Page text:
This letter is in response to the negative feedback regarding Dignity Health's partnership with Ashland Community Hospital.

This letter is in response to the negative feedback regarding Dignity Health's partnership with Ashland Community Hospital.

If ever there was a case for "Don't throw the baby out with the bath water," this is it. Dignity Health has evaluated our community, our hospital, our potential, and has decided to give us the chance to have a sustainable future. They are willing to absorb our debt, maintain our employees, improve the physical plant, create new services and embrace new and exciting technologies to improve the health of our community — the entire community.

This is monumental. This hospital is not a mom-and-pop shop, as much as we would like to think it is. It is, though, a literal lifeline for many people, a place of great joy and great sorrow, birth and death, injury and recovery. It is also a multimillion dollar enterprise and an absolutely vital employer in this town and this valley.

We provide services for tens of thousands of people, from Shasta City all the way up to Roseburg and to cities to the east and west of Ashland. Each one of those people has a story, a story as important as anyone else's story. This hospital is an Ashland institution with a grand history, very generous patrons and extremely loyal friends.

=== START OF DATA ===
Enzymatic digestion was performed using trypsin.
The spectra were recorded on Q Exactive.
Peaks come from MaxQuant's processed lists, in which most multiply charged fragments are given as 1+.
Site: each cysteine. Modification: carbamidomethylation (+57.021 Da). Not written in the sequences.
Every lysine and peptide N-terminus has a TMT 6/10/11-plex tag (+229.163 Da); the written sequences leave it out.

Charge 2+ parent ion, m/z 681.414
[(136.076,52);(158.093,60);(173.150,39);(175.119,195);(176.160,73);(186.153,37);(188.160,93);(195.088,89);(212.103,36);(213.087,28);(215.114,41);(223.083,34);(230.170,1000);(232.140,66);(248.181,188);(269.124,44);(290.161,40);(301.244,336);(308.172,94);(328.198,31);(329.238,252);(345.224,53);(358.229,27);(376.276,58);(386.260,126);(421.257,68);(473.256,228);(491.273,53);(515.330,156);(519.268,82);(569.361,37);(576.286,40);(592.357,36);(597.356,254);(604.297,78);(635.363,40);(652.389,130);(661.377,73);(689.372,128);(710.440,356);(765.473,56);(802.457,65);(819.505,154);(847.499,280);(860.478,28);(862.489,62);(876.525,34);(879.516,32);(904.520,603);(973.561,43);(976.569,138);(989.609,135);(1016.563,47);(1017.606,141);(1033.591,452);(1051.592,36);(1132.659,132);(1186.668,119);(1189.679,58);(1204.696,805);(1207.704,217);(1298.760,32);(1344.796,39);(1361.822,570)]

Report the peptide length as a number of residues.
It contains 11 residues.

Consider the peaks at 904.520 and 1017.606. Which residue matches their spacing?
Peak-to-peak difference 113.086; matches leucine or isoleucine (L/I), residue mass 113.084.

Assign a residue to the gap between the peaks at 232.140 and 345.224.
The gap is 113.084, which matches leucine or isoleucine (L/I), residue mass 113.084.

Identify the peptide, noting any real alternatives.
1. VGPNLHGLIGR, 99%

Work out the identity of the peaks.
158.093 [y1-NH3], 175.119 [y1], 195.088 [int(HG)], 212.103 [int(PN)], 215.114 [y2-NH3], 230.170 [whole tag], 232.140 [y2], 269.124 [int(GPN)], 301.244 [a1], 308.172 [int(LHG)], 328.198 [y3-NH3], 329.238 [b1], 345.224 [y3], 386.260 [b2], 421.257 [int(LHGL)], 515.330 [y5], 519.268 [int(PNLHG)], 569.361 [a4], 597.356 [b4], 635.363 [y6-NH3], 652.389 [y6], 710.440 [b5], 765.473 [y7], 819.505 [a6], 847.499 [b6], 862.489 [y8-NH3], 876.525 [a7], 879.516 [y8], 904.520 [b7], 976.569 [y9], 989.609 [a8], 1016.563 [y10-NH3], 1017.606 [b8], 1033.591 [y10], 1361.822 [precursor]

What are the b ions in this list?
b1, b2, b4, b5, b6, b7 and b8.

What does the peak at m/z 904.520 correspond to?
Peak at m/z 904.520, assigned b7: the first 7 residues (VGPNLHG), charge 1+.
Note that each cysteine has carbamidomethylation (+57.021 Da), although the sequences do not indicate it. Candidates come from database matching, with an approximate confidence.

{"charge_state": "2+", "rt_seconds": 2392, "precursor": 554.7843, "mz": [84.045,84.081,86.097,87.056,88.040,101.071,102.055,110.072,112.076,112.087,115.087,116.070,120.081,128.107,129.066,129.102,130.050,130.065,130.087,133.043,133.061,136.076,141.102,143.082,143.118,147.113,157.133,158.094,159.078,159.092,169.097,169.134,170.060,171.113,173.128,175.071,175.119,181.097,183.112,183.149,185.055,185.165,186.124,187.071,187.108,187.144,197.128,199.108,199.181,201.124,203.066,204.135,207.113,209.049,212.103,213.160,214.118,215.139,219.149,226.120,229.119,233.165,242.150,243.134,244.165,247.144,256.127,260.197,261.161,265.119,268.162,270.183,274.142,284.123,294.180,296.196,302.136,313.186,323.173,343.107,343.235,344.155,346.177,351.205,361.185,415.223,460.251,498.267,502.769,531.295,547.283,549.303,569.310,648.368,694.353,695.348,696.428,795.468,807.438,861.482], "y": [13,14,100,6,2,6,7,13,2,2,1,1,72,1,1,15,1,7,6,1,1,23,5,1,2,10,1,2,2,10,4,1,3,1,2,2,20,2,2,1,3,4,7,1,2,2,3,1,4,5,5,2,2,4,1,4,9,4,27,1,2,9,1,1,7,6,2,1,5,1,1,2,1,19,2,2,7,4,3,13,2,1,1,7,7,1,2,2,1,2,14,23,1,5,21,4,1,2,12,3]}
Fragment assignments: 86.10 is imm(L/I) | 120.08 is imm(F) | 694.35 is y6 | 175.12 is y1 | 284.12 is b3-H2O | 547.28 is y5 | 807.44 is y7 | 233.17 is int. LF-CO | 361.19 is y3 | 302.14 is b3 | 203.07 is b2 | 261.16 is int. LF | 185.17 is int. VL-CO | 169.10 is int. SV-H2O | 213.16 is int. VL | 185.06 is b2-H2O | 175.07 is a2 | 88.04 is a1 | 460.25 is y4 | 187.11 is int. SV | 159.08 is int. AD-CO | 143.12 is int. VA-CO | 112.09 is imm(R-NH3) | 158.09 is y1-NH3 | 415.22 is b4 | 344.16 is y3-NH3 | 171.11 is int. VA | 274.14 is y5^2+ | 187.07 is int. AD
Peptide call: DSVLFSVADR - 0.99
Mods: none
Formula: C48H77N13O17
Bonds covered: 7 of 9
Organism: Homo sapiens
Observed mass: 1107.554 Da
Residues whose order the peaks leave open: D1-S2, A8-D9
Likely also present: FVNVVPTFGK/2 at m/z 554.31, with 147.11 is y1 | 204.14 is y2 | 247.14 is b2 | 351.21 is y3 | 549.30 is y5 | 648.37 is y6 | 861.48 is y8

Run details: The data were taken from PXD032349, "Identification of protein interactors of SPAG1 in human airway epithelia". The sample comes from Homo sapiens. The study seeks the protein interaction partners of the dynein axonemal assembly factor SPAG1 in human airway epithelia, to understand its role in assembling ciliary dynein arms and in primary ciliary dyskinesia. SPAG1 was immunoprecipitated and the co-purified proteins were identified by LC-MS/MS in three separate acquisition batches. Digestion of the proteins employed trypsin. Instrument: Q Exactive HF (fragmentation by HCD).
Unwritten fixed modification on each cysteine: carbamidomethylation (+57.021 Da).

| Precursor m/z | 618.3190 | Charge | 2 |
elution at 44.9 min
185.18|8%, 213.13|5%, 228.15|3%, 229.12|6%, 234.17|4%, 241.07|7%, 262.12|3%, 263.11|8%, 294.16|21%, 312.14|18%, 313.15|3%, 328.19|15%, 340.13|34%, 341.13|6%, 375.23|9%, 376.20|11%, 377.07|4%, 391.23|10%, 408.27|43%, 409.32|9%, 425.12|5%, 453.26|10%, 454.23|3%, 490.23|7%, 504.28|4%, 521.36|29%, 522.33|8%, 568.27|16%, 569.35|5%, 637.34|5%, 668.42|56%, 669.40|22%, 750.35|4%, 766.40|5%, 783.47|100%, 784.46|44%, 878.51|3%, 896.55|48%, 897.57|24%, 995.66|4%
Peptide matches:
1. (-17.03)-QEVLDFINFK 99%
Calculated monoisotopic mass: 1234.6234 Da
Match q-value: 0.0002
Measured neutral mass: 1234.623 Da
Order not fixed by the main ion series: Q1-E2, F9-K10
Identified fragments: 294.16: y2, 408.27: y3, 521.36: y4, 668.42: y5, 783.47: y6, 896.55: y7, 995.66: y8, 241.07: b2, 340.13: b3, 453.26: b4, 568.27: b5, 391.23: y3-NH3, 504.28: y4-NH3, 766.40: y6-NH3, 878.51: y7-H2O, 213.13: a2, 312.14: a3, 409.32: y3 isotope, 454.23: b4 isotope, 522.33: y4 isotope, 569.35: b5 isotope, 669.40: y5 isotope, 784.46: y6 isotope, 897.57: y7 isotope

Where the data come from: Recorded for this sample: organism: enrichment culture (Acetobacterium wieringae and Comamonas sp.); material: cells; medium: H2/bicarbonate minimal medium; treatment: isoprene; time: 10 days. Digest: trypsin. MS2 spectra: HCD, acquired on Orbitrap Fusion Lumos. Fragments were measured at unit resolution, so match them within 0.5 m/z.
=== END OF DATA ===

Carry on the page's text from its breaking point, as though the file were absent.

As a registered nurse who has worked at this hospital for 12 years, I can honestly say I love coming to work every single day. This is a fabulous place to work. Much of that has to do with the culture of the hospital, which mirrors the culture of the Ashland community: tolerant, flexible, progressive and fun. Now the Grand ole' Dame is in hot water, even after years of trimming costs and getting as efficient as humanly possible — all the while increasing the humanity of what can sometimes be a tepid environment.

We have now been offered a helping hand, a leg up, a chance to shine more brightly than ever. What an opportunity! If this tremendous offer of help requires a bit of compromise, then so be it. If what is going to stop this entire process from going forward boils down to getting a prescription to end your life then let's take the emotion out of the equation and look at the facts.

Last year 71 people in the state of Oregon received the extremely regulated prescription to end their life. Mind you, that's the whole state, not Ashland or Jackson County or Southern Oregon, the entire state.

It would be unconscionable to let this hospital stop existing for the thousands of people who benefit from its services 365 days a year, 24 hours a day, due to this or any single issue.

Tracey Caldwell is a registered nurse who works at Ashland Community Hospital.